Friday WWII Flix “Back to Bataan”


WWII – I watched another of the old WWII era movies from my collection the other night, “Back to Bataan“. This film was shot in Back & White and was released in 1945. The major stars are John Wayne and Anthony Quinn. The synopsis per IMDB is:

In 1942, after the fall of the Philippines to the Japanese, U.S. Army Col. Joseph Madden stays behind to organize the local resistance against the Japanese invaders.

Some of the scenes represent real events, while others are fictionalized, that occur on Luzon in the Philipines after the islands fell to the Japanese in 1942. This wasn’t a great film but I enjoyed it. The rating on IMDB is 6.7/10, which corresponds to my feelings about it.

Interview with Author Emilia Bernhard


Interviews – A few weeks ago I read and then wrote a review of the mystery “Death in Paris”. After I posted my review I contacted the author, Emilia Bernhard, and arranged to interview her.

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Myself: When did you first realize that you wanted to become a writer?

Bernhard: I don’t think I did realize, really. I always wrote, and at an early age, I was told I was good. Except for about five years when I had the worst and most painful writer’s block imaginable, I don’t think a day went by without my doing some form of writing — I kept a journal, I wrote letters and e-mails, I wrote essays for school and articles after I became a graduate student. And even today I write at least something every day; it would feel odd not to. So I think I was always a writer.

Myself: What is the first piece that you remember writing?

Bernhard: A composition while I was in detention in sixth grade (age 11)!

Myself: What is your academic and work background?

Bernhard: I have a Ph.D., and I work as a lecturer (professor, for Americans) in 19th-century British literature at the University of Exeter, in the UK.

Myself: Do you live there in Exeter?

Bernhard: Yes.

Myself: Do you think that living there has affected your writing?

Bernhard: No. I scarcely even look out a window when I write, except when I stare at nothing while thinking! Lots of good cafes to sit in and revise, though.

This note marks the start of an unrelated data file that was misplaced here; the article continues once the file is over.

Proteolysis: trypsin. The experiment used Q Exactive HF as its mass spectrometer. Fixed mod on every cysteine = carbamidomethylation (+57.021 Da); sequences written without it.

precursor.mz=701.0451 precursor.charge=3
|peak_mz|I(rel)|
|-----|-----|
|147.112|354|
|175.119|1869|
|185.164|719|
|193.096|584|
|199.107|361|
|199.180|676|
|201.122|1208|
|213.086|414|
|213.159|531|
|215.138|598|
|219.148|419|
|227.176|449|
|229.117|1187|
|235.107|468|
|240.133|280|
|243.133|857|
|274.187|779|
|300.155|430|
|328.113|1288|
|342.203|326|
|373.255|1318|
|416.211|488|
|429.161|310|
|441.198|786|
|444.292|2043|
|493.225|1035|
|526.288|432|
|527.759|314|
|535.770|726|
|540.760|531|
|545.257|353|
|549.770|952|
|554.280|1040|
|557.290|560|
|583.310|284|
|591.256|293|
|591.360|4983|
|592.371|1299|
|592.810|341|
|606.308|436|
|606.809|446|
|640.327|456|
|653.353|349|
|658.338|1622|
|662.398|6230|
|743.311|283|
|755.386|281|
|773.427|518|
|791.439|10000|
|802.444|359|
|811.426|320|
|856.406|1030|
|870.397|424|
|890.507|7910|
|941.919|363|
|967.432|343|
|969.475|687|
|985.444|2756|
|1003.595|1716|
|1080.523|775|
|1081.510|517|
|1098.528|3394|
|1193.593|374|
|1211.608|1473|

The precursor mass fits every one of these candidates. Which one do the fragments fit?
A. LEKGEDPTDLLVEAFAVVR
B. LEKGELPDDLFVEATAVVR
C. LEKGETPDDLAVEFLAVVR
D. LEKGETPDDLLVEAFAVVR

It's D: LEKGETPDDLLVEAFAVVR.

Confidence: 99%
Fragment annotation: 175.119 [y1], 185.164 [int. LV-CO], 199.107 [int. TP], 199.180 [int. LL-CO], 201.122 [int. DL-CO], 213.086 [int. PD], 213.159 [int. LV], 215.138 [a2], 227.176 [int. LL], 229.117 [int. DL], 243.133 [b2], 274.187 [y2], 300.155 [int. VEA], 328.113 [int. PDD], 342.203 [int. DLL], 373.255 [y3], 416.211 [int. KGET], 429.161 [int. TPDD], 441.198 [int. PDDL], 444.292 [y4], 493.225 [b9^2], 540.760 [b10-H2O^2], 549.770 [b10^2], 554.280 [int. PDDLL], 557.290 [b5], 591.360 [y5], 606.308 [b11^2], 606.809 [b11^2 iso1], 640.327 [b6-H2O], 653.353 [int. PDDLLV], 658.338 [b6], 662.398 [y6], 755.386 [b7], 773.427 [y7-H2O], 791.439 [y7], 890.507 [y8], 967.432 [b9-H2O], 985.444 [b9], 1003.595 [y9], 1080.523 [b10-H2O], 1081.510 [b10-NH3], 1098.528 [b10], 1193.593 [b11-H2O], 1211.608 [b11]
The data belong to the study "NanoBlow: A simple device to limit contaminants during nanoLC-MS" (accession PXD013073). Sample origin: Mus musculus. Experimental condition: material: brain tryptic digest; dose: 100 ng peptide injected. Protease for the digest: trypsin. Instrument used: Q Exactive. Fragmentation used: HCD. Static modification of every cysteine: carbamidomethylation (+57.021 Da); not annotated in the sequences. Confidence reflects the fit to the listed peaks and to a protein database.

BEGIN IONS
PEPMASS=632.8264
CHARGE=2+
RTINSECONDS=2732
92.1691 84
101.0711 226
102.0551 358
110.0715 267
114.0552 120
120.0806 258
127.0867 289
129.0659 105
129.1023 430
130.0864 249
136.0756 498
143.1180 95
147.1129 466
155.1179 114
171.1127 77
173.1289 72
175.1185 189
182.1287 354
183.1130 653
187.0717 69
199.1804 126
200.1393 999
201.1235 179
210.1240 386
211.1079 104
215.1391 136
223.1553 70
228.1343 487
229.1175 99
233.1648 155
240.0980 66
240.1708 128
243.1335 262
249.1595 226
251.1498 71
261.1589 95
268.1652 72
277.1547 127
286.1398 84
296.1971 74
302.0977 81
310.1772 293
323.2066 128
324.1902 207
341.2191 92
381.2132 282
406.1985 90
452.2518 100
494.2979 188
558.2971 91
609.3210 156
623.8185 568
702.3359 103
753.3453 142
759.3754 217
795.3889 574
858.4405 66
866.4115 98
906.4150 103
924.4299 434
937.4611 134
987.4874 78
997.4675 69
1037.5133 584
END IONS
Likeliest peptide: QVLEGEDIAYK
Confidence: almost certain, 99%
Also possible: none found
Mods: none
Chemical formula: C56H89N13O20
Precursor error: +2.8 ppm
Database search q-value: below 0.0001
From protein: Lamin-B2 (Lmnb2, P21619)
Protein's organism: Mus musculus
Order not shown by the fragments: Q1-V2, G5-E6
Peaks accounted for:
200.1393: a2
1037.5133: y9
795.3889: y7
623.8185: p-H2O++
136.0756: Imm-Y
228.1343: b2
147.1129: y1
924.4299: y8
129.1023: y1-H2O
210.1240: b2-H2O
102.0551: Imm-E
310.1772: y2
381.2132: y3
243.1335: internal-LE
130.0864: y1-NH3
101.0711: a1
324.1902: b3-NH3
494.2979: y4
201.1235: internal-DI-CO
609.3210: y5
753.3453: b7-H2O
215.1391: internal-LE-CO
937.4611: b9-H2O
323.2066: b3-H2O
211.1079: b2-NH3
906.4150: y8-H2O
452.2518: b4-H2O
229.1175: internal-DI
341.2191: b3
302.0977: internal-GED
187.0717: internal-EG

Myself: How do you relax? What are your hobbies?

Bernhard: Well, my top hobby is reading. I also love to dance (ballet and tango), and I’m starting to get back into taking ballet lessons after a long gap. And I love going to the cinema or watching films at home. Oh, and I walk twenty-five miles a week, but that’s not a hobby: I do it to lose weight.

Myself: What else would you like to share about yourself?

Bernhard: That I’m cute as a button and don’t suffer fools gladly.

Myself: What’s the earliest book you remember reading for yourself?

Bernhard: “The Story of Ferdinand“, by Munro Leaf. I still love it.

Myself: Did you read much growing up?

Bernhard: I did nothing but!

Myself: What book that you read as a child stands out in your memory?

Bernhard: Hands down the answer here is “Jane Eyre”. I found it on a shelf in my classroom when I was 12 years old. I remember the cover vividly: it was purple, and in the center was a photo of a young woman holding a candle. I think it might have been abridged, because there’s a whole bit in the novel where she lives with some religious cousins, and I don’t remember that being in what I read; I was quite surprised to come across it when I re-read the novel as a young adult. I loved the book. I loved Jane — I was bullied, and I admired her quiet stoicism — and I was much struck by Mrs. Rochester. I still love it as an adult: I think “Reader, I married him,” is one of the most perfect sentences in fiction. And I still think the bit where she lives with the religious cousins could be left out!